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Three-quarters of poor unbanked

Three quarters of the world’s poor do not have a bank account, not only because of poverty, but also because of the cost, travel distance, and amount of paper work involved in opening one, says the World Bank.

Those without access to formal banking often have to rely on money lenders who often charge high fees. The “unbanked” are also less likely to start their own business or insure themselves against unexpected events.

Financial inclusion, or being “banked” can be transformative, as it allows poor people to build a more secure future. The ability to save and borrow allows them to build their assets, start a business, invest in education, establish a credit rating, and eventually own a home.

"Providing financial services to the 2.5 billion people who are ‘unbanked’ could boost economic growth and opportunity for the world's poor,” said World Bank Group President Robert B. Zoellick. “Harnessing the power of financial services can really help people to pay for schooling, save for a home, or start a small business that can provide jobs for others. This new report on the world's 'unbanked' makes the case: the more poor people are banking today, the more they are banking on their future."

Women are particularly disadvantaged when it comes to access to financial services. Only 37% of women in developing countries have an account, whereas 46% of men do. That gap is even bigger among those in poverty: Women living below USD2 a day are 28% less likely than men to have a bank account.

Worldwide, 22% of adults report having saved at a formal financial institution in the past 12 months, according to the World Bank’s Global Financial Inclusion Database, or Global Findex. Findex provides the most comprehensive picture yet of how people around the world save, borrow, make payments and manage risks.

Even among those who do have a formal bank account, only 43% of adults use their account to save. Yet 61% of account holders worldwide use their account to receive payments from an employer, the government or family members living elsewhere.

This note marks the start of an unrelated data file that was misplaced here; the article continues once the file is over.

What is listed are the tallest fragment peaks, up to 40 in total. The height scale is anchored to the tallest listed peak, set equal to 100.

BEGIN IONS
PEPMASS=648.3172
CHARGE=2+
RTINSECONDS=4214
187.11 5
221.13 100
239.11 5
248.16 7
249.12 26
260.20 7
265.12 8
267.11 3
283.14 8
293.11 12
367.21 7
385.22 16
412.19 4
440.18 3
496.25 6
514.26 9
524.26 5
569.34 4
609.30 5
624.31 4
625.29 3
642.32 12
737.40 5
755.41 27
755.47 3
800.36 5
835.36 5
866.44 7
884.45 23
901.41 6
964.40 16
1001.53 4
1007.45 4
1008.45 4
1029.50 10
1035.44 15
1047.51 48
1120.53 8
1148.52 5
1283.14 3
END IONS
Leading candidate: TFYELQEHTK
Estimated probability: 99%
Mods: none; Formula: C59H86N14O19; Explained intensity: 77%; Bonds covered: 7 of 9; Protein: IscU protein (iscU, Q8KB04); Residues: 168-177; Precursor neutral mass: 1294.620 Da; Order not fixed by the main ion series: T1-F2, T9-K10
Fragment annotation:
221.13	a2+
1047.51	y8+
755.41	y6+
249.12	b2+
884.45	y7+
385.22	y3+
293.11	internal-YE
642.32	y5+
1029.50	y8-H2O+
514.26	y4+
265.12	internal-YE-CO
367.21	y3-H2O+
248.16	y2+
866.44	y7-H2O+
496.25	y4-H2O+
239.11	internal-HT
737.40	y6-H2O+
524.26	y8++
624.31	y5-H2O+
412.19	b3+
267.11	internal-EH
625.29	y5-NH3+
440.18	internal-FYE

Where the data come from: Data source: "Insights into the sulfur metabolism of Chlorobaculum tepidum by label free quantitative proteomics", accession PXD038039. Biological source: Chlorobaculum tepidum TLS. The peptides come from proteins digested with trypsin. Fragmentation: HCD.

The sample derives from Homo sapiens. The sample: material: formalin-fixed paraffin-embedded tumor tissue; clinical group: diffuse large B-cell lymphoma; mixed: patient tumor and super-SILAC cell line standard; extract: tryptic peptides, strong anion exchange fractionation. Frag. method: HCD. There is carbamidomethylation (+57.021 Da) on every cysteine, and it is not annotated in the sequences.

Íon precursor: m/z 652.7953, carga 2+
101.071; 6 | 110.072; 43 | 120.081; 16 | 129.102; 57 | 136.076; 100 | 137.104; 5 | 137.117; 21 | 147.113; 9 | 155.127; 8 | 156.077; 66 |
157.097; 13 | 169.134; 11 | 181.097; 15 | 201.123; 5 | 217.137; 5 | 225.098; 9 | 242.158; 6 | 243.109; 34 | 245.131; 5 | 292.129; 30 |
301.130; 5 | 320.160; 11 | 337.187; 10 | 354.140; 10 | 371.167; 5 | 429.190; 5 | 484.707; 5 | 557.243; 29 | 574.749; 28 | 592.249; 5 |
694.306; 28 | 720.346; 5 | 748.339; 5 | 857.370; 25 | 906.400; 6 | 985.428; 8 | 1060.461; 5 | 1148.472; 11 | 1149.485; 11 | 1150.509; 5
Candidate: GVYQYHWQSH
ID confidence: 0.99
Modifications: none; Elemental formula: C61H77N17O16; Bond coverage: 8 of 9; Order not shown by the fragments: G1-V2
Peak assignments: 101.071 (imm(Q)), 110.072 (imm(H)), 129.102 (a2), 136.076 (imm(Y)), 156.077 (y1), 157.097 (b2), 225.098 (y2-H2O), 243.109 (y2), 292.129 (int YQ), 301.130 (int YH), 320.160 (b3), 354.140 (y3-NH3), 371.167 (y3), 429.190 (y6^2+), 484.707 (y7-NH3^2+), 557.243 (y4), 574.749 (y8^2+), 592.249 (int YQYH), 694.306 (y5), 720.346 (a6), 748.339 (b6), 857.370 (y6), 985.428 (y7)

The data was collected by Gallup, Inc. using the Gallup World Poll Survey. The Bank’s Development Research Group is building the database with a 10-year grant from the Bill & Melinda Gates Foundation.

Few adults in developing countries use formal financial products to manage risk. More than 11% of adults in developing countries have an outstanding loan for emergencies or health-care needs, but more than 80% of these adults use only informal sources of credit. Of adults in developing countries working in farming, forestry or fishing, only 6% of them have crop, rainfall or livestock insurance.

Money transfers through mobile phones is a form of increasingly popular nontraditional banking that often doesn’t require users to travel or set up an account at a brick-and-mortar bank. Such mobile banking, which allows account holders to pay bills, make deposits or conduct other transactions via text messaging, has expanded to16% of the market in Sub-Saharan Africa, where traditional banking has been hampered by transportation and other infrastructure problems. Kenya, where 68% of adults report using a mobile phone for money transactions, has seen particularly impressive growth in this market.

“Nearly two-thirds of the unbanked cite poverty as the obstacle to financial access, but about a third also blame the cost of opening and maintaining an account or the banks being too far away, which means long bus rides for many,” said Asli Demirguc-Kunt, the Bank’s director of development policy and chief economist of the Finance and Private Sector Network.

The Bank’s financial inclusion portfolio totals over USD3 billion, with projects in over 60 countries. It supports country action plans for financial inclusion as well as increasing access to financial products and services such as credit, savings, payments, and insurance through low cost delivery mechanisms (ATM kiosks, mobile phones).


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